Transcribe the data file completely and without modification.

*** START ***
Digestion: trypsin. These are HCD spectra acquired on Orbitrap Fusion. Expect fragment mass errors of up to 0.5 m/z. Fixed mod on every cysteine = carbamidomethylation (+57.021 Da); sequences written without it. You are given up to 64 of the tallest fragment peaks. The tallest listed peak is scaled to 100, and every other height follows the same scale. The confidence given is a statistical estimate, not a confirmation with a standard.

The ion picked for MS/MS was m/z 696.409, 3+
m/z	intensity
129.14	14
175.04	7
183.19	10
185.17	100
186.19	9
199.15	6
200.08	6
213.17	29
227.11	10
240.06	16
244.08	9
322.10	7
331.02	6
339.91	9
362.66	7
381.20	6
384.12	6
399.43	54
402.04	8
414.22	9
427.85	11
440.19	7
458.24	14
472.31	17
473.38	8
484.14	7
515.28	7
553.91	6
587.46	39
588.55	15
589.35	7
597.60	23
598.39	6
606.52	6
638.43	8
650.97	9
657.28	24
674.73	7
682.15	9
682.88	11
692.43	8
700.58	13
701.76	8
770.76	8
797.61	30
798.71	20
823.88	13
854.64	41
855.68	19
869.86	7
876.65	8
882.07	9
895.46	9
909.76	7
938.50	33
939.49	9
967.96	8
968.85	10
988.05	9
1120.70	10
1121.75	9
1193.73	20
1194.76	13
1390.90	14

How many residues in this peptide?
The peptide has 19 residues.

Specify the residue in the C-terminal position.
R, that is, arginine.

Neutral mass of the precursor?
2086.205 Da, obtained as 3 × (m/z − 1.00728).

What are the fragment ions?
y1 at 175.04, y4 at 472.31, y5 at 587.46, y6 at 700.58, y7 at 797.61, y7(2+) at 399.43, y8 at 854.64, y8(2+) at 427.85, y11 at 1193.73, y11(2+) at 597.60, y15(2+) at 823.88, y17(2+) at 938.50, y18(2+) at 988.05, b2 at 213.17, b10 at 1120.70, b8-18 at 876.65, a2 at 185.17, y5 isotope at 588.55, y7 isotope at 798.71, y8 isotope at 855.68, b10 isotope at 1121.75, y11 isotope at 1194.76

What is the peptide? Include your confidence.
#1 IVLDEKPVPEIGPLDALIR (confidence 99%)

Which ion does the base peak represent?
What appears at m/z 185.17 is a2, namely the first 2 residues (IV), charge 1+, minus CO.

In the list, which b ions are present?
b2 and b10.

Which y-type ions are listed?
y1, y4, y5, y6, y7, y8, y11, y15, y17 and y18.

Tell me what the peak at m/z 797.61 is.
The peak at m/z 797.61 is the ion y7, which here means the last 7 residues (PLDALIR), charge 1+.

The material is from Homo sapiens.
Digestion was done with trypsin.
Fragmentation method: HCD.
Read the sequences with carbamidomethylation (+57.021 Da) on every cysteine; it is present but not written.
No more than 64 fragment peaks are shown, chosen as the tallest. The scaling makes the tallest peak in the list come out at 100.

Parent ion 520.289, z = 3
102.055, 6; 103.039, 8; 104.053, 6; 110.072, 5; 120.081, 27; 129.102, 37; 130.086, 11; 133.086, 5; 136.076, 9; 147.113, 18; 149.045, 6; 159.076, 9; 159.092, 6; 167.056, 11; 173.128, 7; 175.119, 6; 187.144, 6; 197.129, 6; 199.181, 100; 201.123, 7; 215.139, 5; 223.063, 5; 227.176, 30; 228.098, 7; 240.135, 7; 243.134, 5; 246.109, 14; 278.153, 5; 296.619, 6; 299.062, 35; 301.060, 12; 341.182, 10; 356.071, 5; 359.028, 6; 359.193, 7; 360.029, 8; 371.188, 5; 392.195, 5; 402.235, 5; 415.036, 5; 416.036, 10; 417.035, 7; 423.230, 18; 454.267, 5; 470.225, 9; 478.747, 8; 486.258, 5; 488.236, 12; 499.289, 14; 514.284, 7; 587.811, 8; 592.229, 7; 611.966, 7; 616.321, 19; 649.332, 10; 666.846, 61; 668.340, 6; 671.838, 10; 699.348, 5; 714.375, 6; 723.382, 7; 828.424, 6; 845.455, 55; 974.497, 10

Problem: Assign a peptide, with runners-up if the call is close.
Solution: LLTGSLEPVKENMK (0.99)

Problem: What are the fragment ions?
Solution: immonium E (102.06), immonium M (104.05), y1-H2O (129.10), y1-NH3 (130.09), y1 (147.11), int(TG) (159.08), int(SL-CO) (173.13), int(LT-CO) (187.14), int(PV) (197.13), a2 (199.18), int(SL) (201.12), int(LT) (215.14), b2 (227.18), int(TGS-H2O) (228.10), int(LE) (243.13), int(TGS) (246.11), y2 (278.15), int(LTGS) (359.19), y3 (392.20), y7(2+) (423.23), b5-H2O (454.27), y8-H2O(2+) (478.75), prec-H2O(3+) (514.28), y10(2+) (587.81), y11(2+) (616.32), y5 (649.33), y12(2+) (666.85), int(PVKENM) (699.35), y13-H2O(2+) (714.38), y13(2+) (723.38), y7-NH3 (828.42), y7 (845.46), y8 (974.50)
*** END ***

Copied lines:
Digestion: trypsin. These are HCD spectra acquired on Orbitrap Fusion. Expect fragment mass errors of up to 0.5 m/z. Fixed mod on every cysteine = carbamidomethylation (+57.021 Da); sequences written without it. You are given up to 64 of the tallest fragment peaks. The tallest listed peak is scaled to 100, and every other height follows the same scale. The confidence given is a statistical estimate, not a confirmation with a standard.

The ion picked for MS/MS was m/z 696.409, 3+
m/z	intensity
129.14	14
175.04	7
183.19	10
185.17	100
186.19	9
199.15	6
200.08	6
213.17	29
227.11	10
240.06	16
244.08	9
322.10	7
331.02	6
339.91	9
362.66	7
381.20	6
384.12	6
399.43	54
402.04	8
414.22	9
427.85	11
440.19	7
458.24	14
472.31	17
473.38	8
484.14	7
515.28	7
553.91	6
587.46	39
588.55	15
589.35	7
597.60	23
598.39	6
606.52	6
638.43	8
650.97	9
657.28	24
674.73	7
682.15	9
682.88	11
692.43	8
700.58	13
701.76	8
770.76	8
797.61	30
798.71	20
823.88	13
854.64	41
855.68	19
869.86	7
876.65	8
882.07	9
895.46	9
909.76	7
938.50	33
939.49	9
967.96	8
968.85	10
988.05	9
1120.70	10
1121.75	9
1193.73	20
1194.76	13
1390.90	14

How many residues in this peptide?
The peptide has 19 residues.

Specify the residue in the C-terminal position.
R, that is, arginine.

Neutral mass of the precursor?
2086.205 Da, obtained as 3 × (m/z − 1.00728).

What are the fragment ions?
y1 at 175.04, y4 at 472.31, y5 at 587.46, y6 at 700.58, y7 at 797.61, y7(2+) at 399.43, y8 at 854.64, y8(2+) at 427.85, y11 at 1193.73, y11(2+) at 597.60, y15(2+) at 823.88, y17(2+) at 938.50, y18(2+) at 988.05, b2 at 213.17, b10 at 1120.70, b8-18 at 876.65, a2 at 185.17, y5 isotope at 588.55, y7 isotope at 798.71, y8 isotope at 855.68, b10 isotope at 1121.75, y11 isotope at 1194.76

What is the peptide? Include your confidence.
#1 IVLDEKPVPEIGPLDALIR (confidence 99%)

Which ion does the base peak represent?
What appears at m/z 185.17 is a2, namely the first 2 residues (IV), charge 1+, minus CO.

In the list, which b ions are present?
b2 and b10.

Which y-type ions are listed?
y1, y4, y5, y6, y7, y8, y11, y15, y17 and y18.

Tell me what the peak at m/z 797.61 is.
The peak at m/z 797.61 is the ion y7, which here means the last 7 residues (PLDALIR), charge 1+.

The material is from Homo sapiens.
Digestion was done with trypsin.
Fragmentation method: HCD.
Read the sequences with carbamidomethylation (+57.021 Da) on every cysteine; it is present but not written.
No more than 64 fragment peaks are shown, chosen as the tallest. The scaling makes the tallest peak in the list come out at 100.

Parent ion 520.289, z = 3
102.055, 6; 103.039, 8; 104.053, 6; 110.072, 5; 120.081, 27; 129.102, 37; 130.086, 11; 133.086, 5; 136.076, 9; 147.113, 18; 149.045, 6; 159.076, 9; 159.092, 6; 167.056, 11; 173.128, 7; 175.119, 6; 187.144, 6; 197.129, 6; 199.181, 100; 201.123, 7; 215.139, 5; 223.063, 5; 227.176, 30; 228.098, 7; 240.135, 7; 243.134, 5; 246.109, 14; 278.153, 5; 296.619, 6; 299.062, 35; 301.060, 12; 341.182, 10; 356.071, 5; 359.028, 6; 359.193, 7; 360.029, 8; 371.188, 5; 392.195, 5; 402.235, 5; 415.036, 5; 416.036, 10; 417.035, 7; 423.230, 18; 454.267, 5; 470.225, 9; 478.747, 8; 486.258, 5; 488.236, 12; 499.289, 14; 514.284, 7; 587.811, 8; 592.229, 7; 611.966, 7; 616.321, 19; 649.332, 10; 666.846, 61; 668.340, 6; 671.838, 10; 699.348, 5; 714.375, 6; 723.382, 7; 828.424, 6; 845.455, 55; 974.497, 10

Problem: Assign a peptide, with runners-up if the call is close.
Solution: LLTGSLEPVKENMK (0.99)

Problem: What are the fragment ions?
Solution: immonium E (102.06), immonium M (104.05), y1-H2O (129.10), y1-NH3 (130.09), y1 (147.11), int(TG) (159.08), int(SL-CO) (173.13), int(LT-CO) (187.14), int(PV) (197.13), a2 (199.18), int(SL) (201.12), int(LT) (215.14), b2 (227.18), int(TGS-H2O) (228.10), int(LE) (243.13), int(TGS) (246.11), y2 (278.15), int(LTGS) (359.19), y3 (392.20), y7(2+) (423.23), b5-H2O (454.27), y8-H2O(2+) (478.75), prec-H2O(3+) (514.28), y10(2+) (587.81), y11(2+) (616.32), y5 (649.33), y12(2+) (666.85), int(PVKENM) (699.35), y13-H2O(2+) (714.38), y13(2+) (723.38), y7-NH3 (828.42), y7 (845.46), y8 (974.50)